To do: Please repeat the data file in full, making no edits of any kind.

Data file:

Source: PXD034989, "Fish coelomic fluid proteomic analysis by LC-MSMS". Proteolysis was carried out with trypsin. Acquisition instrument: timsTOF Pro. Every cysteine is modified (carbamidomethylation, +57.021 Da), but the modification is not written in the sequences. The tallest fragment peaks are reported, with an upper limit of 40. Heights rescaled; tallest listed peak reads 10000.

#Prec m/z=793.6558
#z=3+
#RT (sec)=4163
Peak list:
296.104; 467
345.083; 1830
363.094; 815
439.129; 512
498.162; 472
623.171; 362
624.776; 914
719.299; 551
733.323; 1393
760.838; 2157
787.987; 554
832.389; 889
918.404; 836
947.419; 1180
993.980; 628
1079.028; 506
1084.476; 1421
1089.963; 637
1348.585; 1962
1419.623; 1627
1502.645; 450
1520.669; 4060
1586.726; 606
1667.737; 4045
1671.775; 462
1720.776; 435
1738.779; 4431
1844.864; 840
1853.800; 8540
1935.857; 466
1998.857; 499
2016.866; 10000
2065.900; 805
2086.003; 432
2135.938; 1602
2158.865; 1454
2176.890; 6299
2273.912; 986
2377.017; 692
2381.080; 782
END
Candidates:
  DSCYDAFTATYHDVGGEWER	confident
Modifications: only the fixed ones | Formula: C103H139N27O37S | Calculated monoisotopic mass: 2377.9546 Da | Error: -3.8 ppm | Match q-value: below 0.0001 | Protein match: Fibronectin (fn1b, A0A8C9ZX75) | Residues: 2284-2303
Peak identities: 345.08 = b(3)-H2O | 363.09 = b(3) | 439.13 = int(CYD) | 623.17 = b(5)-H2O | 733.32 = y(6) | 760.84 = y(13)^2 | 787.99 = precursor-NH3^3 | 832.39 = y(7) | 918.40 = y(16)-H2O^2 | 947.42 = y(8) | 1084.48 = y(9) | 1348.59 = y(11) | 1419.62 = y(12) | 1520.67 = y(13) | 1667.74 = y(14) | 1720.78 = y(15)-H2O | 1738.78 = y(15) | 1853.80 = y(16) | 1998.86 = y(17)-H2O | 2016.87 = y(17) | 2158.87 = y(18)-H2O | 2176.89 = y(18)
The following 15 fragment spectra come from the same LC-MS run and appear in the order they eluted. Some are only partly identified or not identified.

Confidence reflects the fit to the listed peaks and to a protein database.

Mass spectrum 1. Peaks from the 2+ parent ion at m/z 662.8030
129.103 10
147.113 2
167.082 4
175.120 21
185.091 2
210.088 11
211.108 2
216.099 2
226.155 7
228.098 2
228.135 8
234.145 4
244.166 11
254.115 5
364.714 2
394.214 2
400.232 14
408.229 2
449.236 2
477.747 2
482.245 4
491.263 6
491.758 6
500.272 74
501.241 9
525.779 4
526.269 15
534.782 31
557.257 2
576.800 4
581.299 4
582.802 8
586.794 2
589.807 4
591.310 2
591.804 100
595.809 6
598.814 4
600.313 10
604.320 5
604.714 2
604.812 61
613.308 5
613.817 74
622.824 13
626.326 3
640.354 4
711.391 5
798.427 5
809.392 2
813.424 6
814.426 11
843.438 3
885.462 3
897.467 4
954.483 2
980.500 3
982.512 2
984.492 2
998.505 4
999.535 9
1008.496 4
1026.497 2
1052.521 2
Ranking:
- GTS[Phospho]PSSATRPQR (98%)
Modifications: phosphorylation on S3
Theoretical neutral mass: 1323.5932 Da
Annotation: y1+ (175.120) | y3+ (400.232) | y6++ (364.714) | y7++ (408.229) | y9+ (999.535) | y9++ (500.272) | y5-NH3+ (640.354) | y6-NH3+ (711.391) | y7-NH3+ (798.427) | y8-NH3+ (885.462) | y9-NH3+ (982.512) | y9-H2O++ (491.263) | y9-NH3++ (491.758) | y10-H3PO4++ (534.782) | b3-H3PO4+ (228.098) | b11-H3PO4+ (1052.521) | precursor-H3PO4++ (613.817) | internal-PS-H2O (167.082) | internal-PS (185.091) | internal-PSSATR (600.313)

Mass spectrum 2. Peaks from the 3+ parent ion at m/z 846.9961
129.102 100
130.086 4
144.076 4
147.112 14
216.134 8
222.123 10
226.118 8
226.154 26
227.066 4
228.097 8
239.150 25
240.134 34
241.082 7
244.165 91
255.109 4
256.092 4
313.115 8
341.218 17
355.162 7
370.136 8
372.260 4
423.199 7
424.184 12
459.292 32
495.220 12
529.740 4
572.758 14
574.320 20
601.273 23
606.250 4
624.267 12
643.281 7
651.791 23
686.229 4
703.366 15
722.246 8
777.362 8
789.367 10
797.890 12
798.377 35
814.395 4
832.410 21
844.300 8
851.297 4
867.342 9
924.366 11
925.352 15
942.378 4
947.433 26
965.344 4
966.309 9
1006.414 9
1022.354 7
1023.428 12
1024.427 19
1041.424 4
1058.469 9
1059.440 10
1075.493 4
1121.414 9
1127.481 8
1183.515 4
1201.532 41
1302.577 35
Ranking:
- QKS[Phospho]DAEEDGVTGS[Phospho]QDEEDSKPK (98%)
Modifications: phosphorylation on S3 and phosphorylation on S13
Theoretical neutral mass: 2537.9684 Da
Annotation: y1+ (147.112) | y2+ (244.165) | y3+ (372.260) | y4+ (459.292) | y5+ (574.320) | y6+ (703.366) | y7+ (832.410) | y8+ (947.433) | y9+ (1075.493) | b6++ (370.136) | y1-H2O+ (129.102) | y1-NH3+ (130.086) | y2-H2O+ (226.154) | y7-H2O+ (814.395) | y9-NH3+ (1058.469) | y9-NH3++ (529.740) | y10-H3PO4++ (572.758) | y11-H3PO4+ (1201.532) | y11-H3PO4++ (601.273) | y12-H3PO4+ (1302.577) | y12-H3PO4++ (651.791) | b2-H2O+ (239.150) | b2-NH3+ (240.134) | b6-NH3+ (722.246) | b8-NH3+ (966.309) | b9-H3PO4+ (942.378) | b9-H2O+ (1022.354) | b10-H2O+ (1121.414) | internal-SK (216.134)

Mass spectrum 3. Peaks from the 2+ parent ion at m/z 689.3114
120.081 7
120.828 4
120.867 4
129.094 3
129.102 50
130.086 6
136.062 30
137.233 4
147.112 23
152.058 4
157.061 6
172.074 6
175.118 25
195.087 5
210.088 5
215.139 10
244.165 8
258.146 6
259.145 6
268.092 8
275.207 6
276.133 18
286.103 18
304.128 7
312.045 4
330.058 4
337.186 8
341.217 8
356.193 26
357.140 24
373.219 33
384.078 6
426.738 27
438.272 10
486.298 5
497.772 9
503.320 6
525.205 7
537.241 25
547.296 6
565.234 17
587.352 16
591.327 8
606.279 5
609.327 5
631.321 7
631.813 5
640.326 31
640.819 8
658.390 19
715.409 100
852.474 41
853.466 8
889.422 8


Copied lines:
Source: PXD034989, "Fish coelomic fluid proteomic analysis by LC-MSMS". Proteolysis was carried out with trypsin. Acquisition instrument: timsTOF Pro. Every cysteine is modified (carbamidomethylation, +57.021 Da), but the modification is not written in the sequences. The tallest fragment peaks are reported, with an upper limit of 40. Heights rescaled; tallest listed peak reads 10000.

#Prec m/z=793.6558
#z=3+
#RT (sec)=4163
Peak list:
296.104; 467
345.083; 1830
363.094; 815
439.129; 512
498.162; 472
623.171; 362
624.776; 914
719.299; 551
733.323; 1393
760.838; 2157
787.987; 554
832.389; 889
918.404; 836
947.419; 1180
993.980; 628
1079.028; 506
1084.476; 1421
1089.963; 637
1348.585; 1962
1419.623; 1627
1502.645; 450
1520.669; 4060
1586.726; 606
1667.737; 4045
1671.775; 462
1720.776; 435
1738.779; 4431
1844.864; 840
1853.800; 8540
1935.857; 466
1998.857; 499
2016.866; 10000
2065.900; 805
2086.003; 432
2135.938; 1602
2158.865; 1454
2176.890; 6299
2273.912; 986
2377.017; 692
2381.080; 782
END
Candidates:
  DSCYDAFTATYHDVGGEWER	confident
Modifications: only the fixed ones | Formula: C103H139N27O37S | Calculated monoisotopic mass: 2377.9546 Da | Error: -3.8 ppm | Match q-value: below 0.0001 | Protein match: Fibronectin (fn1b, A0A8C9ZX75) | Residues: 2284-2303
Peak identities: 345.08 = b(3)-H2O | 363.09 = b(3) | 439.13 = int(CYD) | 623.17 = b(5)-H2O | 733.32 = y(6) | 760.84 = y(13)^2 | 787.99 = precursor-NH3^3 | 832.39 = y(7) | 918.40 = y(16)-H2O^2 | 947.42 = y(8) | 1084.48 = y(9) | 1348.59 = y(11) | 1419.62 = y(12) | 1520.67 = y(13) | 1667.74 = y(14) | 1720.78 = y(15)-H2O | 1738.78 = y(15) | 1853.80 = y(16) | 1998.86 = y(17)-H2O | 2016.87 = y(17) | 2158.87 = y(18)-H2O | 2176.89 = y(18)
The following 15 fragment spectra come from the same LC-MS run and appear in the order they eluted. Some are only partly identified or not identified.

Confidence reflects the fit to the listed peaks and to a protein database.

Mass spectrum 1. Peaks from the 2+ parent ion at m/z 662.8030
129.103 10
147.113 2
167.082 4
175.120 21
185.091 2
210.088 11
211.108 2
216.099 2
226.155 7
228.098 2
228.135 8
234.145 4
244.166 11
254.115 5
364.714 2
394.214 2
400.232 14
408.229 2
449.236 2
477.747 2
482.245 4
491.263 6
491.758 6
500.272 74
501.241 9
525.779 4
526.269 15
534.782 31
557.257 2
576.800 4
581.299 4
582.802 8
586.794 2
589.807 4
591.310 2
591.804 100
595.809 6
598.814 4
600.313 10
604.320 5
604.714 2
604.812 61
613.308 5
613.817 74
622.824 13
626.326 3
640.354 4
711.391 5
798.427 5
809.392 2
813.424 6
814.426 11
843.438 3
885.462 3
897.467 4
954.483 2
980.500 3
982.512 2
984.492 2
998.505 4
999.535 9
1008.496 4
1026.497 2
1052.521 2
Ranking:
- GTS[Phospho]PSSATRPQR (98%)
Modifications: phosphorylation on S3
Theoretical neutral mass: 1323.5932 Da
Annotation: y1+ (175.120) | y3+ (400.232) | y6++ (364.714) | y7++ (408.229) | y9+ (999.535) | y9++ (500.272) | y5-NH3+ (640.354) | y6-NH3+ (711.391) | y7-NH3+ (798.427) | y8-NH3+ (885.462) | y9-NH3+ (982.512) | y9-H2O++ (491.263) | y9-NH3++ (491.758) | y10-H3PO4++ (534.782) | b3-H3PO4+ (228.098) | b11-H3PO4+ (1052.521) | precursor-H3PO4++ (613.817) | internal-PS-H2O (167.082) | internal-PS (185.091) | internal-PSSATR (600.313)

Mass spectrum 2. Peaks from the 3+ parent ion at m/z 846.9961
129.102 100
130.086 4
144.076 4
147.112 14
216.134 8
222.123 10
226.118 8
226.154 26
227.066 4
228.097 8
239.150 25
240.134 34
241.082 7
244.165 91
255.109 4
256.092 4
313.115 8
341.218 17
355.162 7
370.136 8
372.260 4
423.199 7
424.184 12
459.292 32
495.220 12
529.740 4
572.758 14
574.320 20
601.273 23
606.250 4
624.267 12
643.281 7
651.791 23
686.229 4
703.366 15
722.246 8
777.362 8
789.367 10
797.890 12
798.377 35
814.395 4
832.410 21
844.300 8
851.297 4
867.342 9
924.366 11
925.352 15
942.378 4
947.433 26
965.344 4
966.309 9
1006.414 9
1022.354 7
1023.428 12
1024.427 19
1041.424 4
1058.469 9
1059.440 10
1075.493 4
1121.414 9
1127.481 8
1183.515 4
1201.532 41
1302.577 35
Ranking:
- QKS[Phospho]DAEEDGVTGS[Phospho]QDEEDSKPK (98%)
Modifications: phosphorylation on S3 and phosphorylation on S13
Theoretical neutral mass: 2537.9684 Da
Annotation: y1+ (147.112) | y2+ (244.165) | y3+ (372.260) | y4+ (459.292) | y5+ (574.320) | y6+ (703.366) | y7+ (832.410) | y8+ (947.433) | y9+ (1075.493) | b6++ (370.136) | y1-H2O+ (129.102) | y1-NH3+ (130.086) | y2-H2O+ (226.154) | y7-H2O+ (814.395) | y9-NH3+ (1058.469) | y9-NH3++ (529.740) | y10-H3PO4++ (572.758) | y11-H3PO4+ (1201.532) | y11-H3PO4++ (601.273) | y12-H3PO4+ (1302.577) | y12-H3PO4++ (651.791) | b2-H2O+ (239.150) | b2-NH3+ (240.134) | b6-NH3+ (722.246) | b8-NH3+ (966.309) | b9-H3PO4+ (942.378) | b9-H2O+ (1022.354) | b10-H2O+ (1121.414) | internal-SK (216.134)

Mass spectrum 3. Peaks from the 2+ parent ion at m/z 689.3114
120.081 7
120.828 4
120.867 4
129.094 3
129.102 50
130.086 6
136.062 30
137.233 4
147.112 23
152.058 4
157.061 6
172.074 6
175.118 25
195.087 5
210.088 5
215.139 10
244.165 8
258.146 6
259.145 6
268.092 8
275.207 6
276.133 18
286.103 18
304.128 7
312.045 4
330.058 4
337.186 8
341.217 8
356.193 26
357.140 24
373.219 33
384.078 6
426.738 27
438.272 10
486.298 5
497.772 9
503.320 6
525.205 7
537.241 25
547.296 6
565.234 17
587.352 16
591.327 8
606.279 5
609.327 5
631.321 7
631.813 5
640.326 31
640.819 8
658.390 19
715.409 100
852.474 41
853.466 8
889.422 8